The short answer was/is nothing. Nothing not to like. And something to mentally (and physically) “use.” But that’s all gone now. A mobile phone or tablet device is just not the same, and cannot be comfortably held on one’s lap while other procedures are being performed.

So I’m predicting that very young males love affair with Victoria’s Secret is going to suffer a bit. And, ultimately, along with less active connection to their lingerie offering, brand interest and connection may lessen.

So I hope VS’s management put that into their long term brand allegiance model. Yes, the world is going digital and mobile, but some things for some audiences were perhaps better served by nice glossy printed pages. We’ll see.neuman

My favorite coffee shop (and coffee shop brand) in Bangkok…Mascotte The Coffee Corner

I don’t hang out in Starbucks or any other Bangkok cooffee shops, as I really don’t think their coffee and general “branding ambience”  is worth the high altitude prices they ask for their cups.

Mascotte The Coffee Corner

Mascotte The Coffee Corner

There is one (and, yes, there is only ONE at this time) that can get me to part with my hard earned baht for a latte or cappuccino, and that is Mascotte The Coffee Corner. The owner, a Dutchman named Martien Vlemmix, has truly created a unique little oasis of Dutch “coffeeness” with a retro jazz theme right here in Southeast Asia on Charoennakorn Road Soi 15/1 . Throw in an electic menu of breakfast through dinner Dutch and Thai specialties, background jazz music and vocals from the 30’s up to Dave Brubeck in the 60’s all reinforced with floor to ceiling photos of jazz greats  and you have a truly unique “branding ambience.” And that makes me for one, willing to stop, order and savor in a place that has gone over and above making itself different and special. My-Dutch-Grandmother CHOCOh, and did I mention my most favorite thing about the “Corner” aside from the creativeness and effort that has gone into making it more than just a “coffee shop?” It’s their My Dutch Grandmother’s brand hot chocolate, prepared according to what Martien swears is his grandmother’s original recipe that he enjoyed as a boy growing up in Holland. He says it’s legit, but that doesn’t matter to me. It’s delicious, so when I’ve maxed out on his lattes, I can shift easily to a hot chocolate and enjoy the sounds, the faces on the walls, great food if I’m hungry and feel that I’m having a special experience….not just a Starbucks corporate moment. It’s different. It’s special. You should try it….Mascotte The Coffee Corner.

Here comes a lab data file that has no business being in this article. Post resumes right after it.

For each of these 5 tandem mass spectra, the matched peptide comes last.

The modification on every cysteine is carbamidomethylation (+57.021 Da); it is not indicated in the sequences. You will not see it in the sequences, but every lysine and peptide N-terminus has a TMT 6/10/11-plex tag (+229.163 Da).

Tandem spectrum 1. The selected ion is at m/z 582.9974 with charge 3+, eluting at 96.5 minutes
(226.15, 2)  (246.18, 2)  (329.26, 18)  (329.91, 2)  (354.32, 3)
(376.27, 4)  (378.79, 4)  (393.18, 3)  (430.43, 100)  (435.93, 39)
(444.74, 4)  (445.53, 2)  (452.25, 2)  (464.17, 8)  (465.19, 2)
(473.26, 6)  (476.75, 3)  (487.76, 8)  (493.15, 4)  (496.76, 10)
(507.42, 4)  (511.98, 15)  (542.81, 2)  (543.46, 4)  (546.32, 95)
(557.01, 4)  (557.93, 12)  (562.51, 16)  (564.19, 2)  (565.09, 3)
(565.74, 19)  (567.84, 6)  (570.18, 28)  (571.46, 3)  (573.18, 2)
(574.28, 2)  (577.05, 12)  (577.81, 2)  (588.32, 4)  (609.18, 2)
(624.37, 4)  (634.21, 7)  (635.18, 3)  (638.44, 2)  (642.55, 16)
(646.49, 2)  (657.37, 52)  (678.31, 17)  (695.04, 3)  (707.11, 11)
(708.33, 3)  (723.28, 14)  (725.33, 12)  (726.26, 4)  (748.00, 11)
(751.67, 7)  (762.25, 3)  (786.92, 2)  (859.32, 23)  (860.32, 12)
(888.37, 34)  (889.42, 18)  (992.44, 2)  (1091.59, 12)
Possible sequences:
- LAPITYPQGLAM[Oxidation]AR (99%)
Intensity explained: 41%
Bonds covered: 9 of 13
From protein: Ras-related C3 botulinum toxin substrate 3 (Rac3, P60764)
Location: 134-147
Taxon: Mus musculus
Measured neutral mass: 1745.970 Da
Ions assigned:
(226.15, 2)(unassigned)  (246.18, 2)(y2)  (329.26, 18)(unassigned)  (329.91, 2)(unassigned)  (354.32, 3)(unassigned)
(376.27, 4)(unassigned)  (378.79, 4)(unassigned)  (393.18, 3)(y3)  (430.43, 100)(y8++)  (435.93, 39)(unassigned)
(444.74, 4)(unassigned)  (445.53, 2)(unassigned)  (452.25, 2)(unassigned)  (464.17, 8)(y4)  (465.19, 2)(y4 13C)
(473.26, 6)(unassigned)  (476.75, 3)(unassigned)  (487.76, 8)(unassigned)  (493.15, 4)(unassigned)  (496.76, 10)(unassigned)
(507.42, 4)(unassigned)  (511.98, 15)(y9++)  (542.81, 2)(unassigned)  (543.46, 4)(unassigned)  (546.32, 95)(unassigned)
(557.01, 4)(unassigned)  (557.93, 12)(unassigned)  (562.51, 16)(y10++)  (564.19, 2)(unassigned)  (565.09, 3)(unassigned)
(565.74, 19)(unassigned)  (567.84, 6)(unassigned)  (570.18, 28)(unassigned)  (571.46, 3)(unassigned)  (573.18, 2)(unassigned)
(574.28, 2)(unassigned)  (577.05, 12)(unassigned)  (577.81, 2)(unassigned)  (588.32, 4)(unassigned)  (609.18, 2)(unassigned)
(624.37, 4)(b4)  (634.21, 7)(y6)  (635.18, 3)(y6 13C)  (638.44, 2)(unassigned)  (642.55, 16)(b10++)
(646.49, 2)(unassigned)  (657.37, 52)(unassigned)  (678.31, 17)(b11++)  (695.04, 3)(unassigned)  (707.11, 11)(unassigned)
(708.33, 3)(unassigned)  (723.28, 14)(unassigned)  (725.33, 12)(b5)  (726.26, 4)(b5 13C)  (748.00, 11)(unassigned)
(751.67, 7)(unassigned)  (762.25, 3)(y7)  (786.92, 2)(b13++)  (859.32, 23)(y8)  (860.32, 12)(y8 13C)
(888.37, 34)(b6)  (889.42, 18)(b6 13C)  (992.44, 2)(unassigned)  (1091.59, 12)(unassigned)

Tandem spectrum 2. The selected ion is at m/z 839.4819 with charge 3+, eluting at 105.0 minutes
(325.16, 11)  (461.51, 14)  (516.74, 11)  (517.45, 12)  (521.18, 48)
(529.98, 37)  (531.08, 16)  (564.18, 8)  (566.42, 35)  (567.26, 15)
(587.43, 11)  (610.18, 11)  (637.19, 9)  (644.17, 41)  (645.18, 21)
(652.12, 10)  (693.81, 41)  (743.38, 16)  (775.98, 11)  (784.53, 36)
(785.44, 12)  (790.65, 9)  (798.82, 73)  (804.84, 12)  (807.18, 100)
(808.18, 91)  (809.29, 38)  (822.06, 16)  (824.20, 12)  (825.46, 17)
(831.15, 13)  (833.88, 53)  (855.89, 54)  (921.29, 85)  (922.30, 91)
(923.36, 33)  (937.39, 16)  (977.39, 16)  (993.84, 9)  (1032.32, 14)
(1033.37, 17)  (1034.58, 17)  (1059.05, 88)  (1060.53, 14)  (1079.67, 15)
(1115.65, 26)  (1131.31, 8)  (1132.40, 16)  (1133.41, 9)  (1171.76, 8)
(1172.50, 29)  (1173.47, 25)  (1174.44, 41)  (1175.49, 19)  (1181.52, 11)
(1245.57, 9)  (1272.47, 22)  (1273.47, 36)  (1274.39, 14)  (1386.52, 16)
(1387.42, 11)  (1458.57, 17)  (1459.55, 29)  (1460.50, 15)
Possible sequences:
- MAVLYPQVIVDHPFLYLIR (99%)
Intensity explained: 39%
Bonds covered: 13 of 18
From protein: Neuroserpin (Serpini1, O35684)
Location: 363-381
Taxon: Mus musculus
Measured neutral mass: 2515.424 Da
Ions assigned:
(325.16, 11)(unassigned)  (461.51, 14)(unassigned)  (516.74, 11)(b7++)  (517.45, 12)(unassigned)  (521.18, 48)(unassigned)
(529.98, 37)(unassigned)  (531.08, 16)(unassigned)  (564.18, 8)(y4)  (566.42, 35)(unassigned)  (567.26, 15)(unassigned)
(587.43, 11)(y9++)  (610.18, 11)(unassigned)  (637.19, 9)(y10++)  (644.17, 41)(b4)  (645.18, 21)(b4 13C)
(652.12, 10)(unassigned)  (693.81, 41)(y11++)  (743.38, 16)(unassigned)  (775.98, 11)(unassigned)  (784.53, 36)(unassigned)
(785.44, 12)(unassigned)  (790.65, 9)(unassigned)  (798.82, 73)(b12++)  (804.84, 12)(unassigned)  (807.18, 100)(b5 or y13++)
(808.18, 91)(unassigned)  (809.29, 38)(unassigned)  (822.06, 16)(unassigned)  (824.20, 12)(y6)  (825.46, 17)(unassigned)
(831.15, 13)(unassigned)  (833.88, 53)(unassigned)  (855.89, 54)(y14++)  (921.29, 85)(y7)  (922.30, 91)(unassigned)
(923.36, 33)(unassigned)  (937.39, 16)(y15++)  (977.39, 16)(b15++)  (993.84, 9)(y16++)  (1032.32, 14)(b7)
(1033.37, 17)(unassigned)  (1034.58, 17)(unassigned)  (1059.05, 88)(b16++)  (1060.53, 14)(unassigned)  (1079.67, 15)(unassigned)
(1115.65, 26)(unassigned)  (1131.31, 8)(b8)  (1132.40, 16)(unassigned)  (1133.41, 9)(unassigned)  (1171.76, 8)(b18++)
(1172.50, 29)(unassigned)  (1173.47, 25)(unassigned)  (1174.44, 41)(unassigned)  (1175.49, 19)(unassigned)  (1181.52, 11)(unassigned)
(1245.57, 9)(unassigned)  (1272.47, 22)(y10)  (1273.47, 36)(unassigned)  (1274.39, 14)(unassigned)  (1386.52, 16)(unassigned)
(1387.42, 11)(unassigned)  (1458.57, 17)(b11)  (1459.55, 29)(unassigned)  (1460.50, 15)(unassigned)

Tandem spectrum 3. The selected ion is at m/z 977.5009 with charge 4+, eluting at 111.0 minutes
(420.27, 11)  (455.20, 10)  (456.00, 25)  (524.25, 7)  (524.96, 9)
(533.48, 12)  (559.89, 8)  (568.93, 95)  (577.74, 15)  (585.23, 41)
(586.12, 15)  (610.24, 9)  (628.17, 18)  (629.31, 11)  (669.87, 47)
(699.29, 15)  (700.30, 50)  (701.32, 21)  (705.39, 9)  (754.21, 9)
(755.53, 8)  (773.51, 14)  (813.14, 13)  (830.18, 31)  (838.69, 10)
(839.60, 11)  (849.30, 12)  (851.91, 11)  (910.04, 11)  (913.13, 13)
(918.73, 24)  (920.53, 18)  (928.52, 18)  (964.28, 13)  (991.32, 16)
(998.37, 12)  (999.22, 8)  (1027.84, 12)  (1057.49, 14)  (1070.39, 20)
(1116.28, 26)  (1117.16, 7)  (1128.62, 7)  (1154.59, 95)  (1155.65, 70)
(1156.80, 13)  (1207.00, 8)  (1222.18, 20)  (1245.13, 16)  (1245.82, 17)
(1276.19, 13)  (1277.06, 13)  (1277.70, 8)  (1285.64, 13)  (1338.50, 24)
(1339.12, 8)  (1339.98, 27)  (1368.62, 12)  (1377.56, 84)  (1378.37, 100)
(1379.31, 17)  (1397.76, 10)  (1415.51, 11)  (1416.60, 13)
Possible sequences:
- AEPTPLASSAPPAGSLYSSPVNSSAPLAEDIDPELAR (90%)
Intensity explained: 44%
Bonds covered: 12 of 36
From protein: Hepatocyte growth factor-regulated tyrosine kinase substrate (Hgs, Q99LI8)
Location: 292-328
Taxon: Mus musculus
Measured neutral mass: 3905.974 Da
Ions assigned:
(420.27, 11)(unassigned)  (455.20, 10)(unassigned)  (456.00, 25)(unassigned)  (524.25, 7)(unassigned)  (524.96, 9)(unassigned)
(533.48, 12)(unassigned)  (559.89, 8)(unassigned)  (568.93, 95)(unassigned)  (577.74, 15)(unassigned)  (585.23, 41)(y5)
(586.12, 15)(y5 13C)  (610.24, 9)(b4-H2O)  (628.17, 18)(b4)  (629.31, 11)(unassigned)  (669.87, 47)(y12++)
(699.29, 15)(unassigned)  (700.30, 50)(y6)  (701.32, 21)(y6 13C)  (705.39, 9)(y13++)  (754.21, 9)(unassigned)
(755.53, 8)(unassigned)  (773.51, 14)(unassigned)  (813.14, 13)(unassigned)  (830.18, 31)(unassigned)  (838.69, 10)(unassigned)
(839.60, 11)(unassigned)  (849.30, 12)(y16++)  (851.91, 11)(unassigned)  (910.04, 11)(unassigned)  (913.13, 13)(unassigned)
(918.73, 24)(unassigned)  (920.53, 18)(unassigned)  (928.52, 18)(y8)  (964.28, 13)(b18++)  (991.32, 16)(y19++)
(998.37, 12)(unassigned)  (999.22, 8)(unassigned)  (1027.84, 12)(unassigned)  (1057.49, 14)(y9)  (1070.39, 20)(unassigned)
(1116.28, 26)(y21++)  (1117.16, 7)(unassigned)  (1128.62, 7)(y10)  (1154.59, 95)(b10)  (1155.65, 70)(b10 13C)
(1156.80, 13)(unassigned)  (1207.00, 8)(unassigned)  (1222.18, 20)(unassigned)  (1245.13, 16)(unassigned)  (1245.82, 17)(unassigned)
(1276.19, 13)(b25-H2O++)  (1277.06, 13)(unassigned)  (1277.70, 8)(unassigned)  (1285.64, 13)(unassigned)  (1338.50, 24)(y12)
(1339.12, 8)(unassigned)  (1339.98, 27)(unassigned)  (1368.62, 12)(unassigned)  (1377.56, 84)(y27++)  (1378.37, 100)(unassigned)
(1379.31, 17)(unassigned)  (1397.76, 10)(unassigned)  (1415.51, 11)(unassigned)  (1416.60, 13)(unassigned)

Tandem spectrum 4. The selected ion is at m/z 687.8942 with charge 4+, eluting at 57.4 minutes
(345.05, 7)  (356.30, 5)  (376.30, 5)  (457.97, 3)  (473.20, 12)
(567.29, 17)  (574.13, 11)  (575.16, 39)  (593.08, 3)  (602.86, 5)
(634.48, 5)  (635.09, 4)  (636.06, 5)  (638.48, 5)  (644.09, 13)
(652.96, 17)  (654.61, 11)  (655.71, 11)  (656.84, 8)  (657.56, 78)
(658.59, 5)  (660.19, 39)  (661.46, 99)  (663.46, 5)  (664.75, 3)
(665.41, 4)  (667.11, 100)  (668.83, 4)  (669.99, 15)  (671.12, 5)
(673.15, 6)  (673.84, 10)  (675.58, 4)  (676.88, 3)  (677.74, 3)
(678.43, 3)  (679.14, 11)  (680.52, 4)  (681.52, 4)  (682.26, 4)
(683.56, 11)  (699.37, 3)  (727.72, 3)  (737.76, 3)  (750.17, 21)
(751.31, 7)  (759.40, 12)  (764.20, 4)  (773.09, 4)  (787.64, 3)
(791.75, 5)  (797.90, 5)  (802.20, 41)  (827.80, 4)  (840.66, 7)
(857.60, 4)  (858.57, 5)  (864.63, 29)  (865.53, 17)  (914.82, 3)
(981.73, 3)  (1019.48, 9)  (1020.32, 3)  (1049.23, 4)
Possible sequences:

What is the “emotional” component of a Brand and why is it important?

SME’s know and understand the “rational” part of their brands. The physical features and attributes of the products and services provided. For B2C’s it could be how many stores, product choices, number of colors or flavors, ease of ordering and fast delivery and more. For B2B’s their personnel expertise, service response, bandwith, upgrades, memory, etc. These are all important considerations; considerations business owner/managers are very comfortable with and ones of interest to and easily understood by customers.

However, they are all rational considerations and primarily operate with potential buyers on that level. By definition connections made on the rationale level are at best only half of the branding equation and at worst the weaker half. Psychologists will tell you that relationships based on only rational considerations, while many times strong, are vulnerable to competing rational input or arguments. Think of it this way… girlfriend likes boyfriend only on a rational basis, e.g. money, good looks, nice care…you get the drift. Along comes wealthier, better looking guy with super nice car and….she’s outta here!  Same thing can happen when a business competitor offers a bigger, better basket of goodies (or maybe just one) customer attracted only on a rational basis. LOST CUSTOMER.

On the other hand, if a business has a competitive (not necessarily better) mix of rational offerings and the, wraps it in a compelling and attractive “emotional” wrapper, the customers that attracts are more likely to stay longer and be more resistant to the “rational” siren songs of the competitors. Staying with the probably over-extended girlfriend/boyfriend metaphor above: how many of you have thought about an unlikely couple pairing,”Gee, I don’t know what she (he) sees in him (her). Well, it probably is something well past the hard to discern rational reasons, but probably something quite a bit more. “He makes me laugh.” “He cares for others.” I feel good when I’m around him.” So it is in branding for business. A good mix of rational reasons to buy is important, but if you can’t establish that emotional connection with a prospect…they either won’t buy OR will always be open to a competitor’s offer.